I find that too often we are unaware as men of the dangers of poor habits, they are not discussed in the media and are not part of the general discussion in society. I for one was mildly aware of what I should do and also as you age needs change. The fact that the image we see is usually of young under 35 men and that programs of exercise or diet are focused on youth leaves anyone else older out in the cold, youth sells in the Marketing world, even with an aging population.

In North America it is a phenomenon of its own, you can easily find articles on women topic, from food to health, to fashion, education, work and career. Try finding anything about men, it is far more difficult and it is often very slanted. Same goes for medical or health information, information is not provided with the optic to grab the interest of a readership but is more focused on telling us about a problem without offering any solutions. If a solution is offered it is often a fad and will not last. So you need to get good advice from a professional.

So it is up to us individually to inform ourselves of what we should be aware, small things are often more important than we think.
Out of my hospital adventure I received these very nice flowers from my colleagues at the Office.

Wednesday, 24 November 2010

Back from Villa Mafalda

Well yesterday I had my surgery, it was not a day surgery, walk in and out procedure. It was painful but all is well now and am resting with pain killers. It really is a nice clinic or Casa di Cura as we say here in Rome. Lots of care for the patient and lots of attention to details. The food is good too served on nice china ware.  The big stress was that all of this happens in Italian and when you are groggy with painkillers words escape you and you do not know how to explain what you are feeling, however the nursing staff speak a little English and one of the doctors spoke French. The pain is described in Italian as fastidioso or dolore intenso. Then there are all the little details, what you cannot do or should avoid after the operation. I also like the fact that the doctor pointed out to me that there will be no scar, important detail per la bella figura.
I have to go back in a few days for a check-up and settle the bill, it is a private clinic, so it is not cheap.
But then again you do not wait and all is done in an atmosphere of calm, cannot say that about public hospitals in Rome.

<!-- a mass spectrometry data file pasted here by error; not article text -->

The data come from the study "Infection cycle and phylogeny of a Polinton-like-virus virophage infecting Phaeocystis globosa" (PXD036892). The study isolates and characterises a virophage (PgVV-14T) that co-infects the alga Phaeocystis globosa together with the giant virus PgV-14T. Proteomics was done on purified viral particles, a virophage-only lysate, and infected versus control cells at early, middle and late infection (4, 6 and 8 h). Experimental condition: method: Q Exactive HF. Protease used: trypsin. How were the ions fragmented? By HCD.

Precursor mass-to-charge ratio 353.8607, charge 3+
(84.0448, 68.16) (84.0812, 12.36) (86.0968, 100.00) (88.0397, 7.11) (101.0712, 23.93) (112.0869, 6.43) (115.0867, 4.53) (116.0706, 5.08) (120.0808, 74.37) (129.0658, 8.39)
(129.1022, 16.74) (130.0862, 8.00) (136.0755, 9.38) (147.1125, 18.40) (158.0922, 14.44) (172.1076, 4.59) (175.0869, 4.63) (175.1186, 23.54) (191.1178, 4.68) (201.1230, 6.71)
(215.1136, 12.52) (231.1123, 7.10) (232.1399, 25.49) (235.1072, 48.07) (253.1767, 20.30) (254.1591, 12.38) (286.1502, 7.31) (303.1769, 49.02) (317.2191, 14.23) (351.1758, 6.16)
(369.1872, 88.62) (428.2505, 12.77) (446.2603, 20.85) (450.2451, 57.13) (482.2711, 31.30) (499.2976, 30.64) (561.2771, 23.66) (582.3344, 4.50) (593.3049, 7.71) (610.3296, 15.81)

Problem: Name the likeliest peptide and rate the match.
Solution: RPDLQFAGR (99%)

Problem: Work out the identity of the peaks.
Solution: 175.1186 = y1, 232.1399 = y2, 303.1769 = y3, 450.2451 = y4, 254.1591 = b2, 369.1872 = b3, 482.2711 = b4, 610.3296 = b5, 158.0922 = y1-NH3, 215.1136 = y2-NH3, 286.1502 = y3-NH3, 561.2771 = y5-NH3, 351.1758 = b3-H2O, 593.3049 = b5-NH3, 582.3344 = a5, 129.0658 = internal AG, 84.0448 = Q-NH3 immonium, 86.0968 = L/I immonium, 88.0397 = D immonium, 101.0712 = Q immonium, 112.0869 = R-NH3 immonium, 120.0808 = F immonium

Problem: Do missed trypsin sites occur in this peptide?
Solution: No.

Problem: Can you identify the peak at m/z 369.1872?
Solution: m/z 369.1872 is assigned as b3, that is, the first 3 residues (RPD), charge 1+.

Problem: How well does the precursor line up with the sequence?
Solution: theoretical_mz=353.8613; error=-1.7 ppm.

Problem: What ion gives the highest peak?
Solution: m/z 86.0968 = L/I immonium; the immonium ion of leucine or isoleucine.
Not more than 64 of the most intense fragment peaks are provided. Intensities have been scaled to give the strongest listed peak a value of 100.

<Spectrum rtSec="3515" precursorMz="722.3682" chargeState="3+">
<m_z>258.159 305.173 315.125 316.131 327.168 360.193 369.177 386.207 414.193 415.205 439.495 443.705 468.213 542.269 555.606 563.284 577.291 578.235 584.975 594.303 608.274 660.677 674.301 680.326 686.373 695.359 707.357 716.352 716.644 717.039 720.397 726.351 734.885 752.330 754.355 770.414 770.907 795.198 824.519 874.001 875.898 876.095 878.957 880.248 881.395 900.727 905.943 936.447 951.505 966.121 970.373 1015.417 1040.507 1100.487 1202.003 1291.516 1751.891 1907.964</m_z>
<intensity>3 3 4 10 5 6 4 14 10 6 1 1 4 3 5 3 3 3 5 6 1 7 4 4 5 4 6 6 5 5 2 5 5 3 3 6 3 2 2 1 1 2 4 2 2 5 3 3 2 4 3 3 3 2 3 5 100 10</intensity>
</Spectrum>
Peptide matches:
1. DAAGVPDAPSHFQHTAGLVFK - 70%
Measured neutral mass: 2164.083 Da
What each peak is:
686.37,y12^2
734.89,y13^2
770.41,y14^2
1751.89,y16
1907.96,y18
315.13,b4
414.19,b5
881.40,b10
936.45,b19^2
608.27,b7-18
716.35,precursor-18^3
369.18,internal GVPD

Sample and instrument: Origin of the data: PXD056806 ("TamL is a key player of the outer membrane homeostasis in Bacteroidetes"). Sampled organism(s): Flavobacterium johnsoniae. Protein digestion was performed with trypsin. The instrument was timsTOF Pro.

Saturday, 20 November 2010

Life in Rome

On Friday night we went to one of our neighborhood restaurant's called Stella Maris (Sea Star), the specialty is fish and it is owned by a family from Sardinia. The food is good and we being regulars and neighbors always have a table. Had some mussels and then some calamari and octopus a nice green salad and a little dessert, all with a nice Vermentino White wine. After dinner I asked the owner for a glass of Mirto which is a liquor made of Myrtle which is his specialty and is served with spice cookies his wife makes. He also surprised us with a plate of hot chestnuts to go with our Mirto. How very nice I thought, it is chestnut and Olive Oil season right now in Italy, in France its Beaujolais nouveau but here in Italy it is unknown. We  have 16,000 wine labels in Italy so Beaujolais is not exactly something people go for.

The chestnuts were good and hot to handle, delicious and on a cold night was just the perfect way to finish a meal, a luxury.

On Tuesday I will have a small operation in an Italian Hospital, being operated on by a Italian Surgeon all in Italian. I have been to Mexican and Polish Hospitals in the past and the service was always fine and
have really no problems with getting medical problems attended to. This time maybe because I am older I am a bit apprehensive, it is surgery, nothing complicated and the doctor is well recommended by everyone I spoke too. I suppose what bothers me is that with the stress of the operation is the fact that it will be in a foreign language.  I speak some Italian and I do understand what people are saying quite well, it is just that I have to make an effort to pay attention, so I catch the meaning of it all. The hospital is a private clinic and it is well known. But surgery is always a little stressful no matter what.
Because of this medical situation, I missed yesterday a private visit to the Quirinal Palace, a real shame.
I will not be able to go for lunch and the opera in Florence next week.  But I cannot put this off, it must be taken care of now.

So is life.

Thursday, 18 November 2010

François Marie Arouet dit Voltaire 1694-1778

Well you probably heard of Voltaire the author of Candide which was made into a musical by Leonard Bernstein and Stephen Sondheim. He wrote many works in his lifetime and his writings challenged the establishment in France and elsewhere in Europe.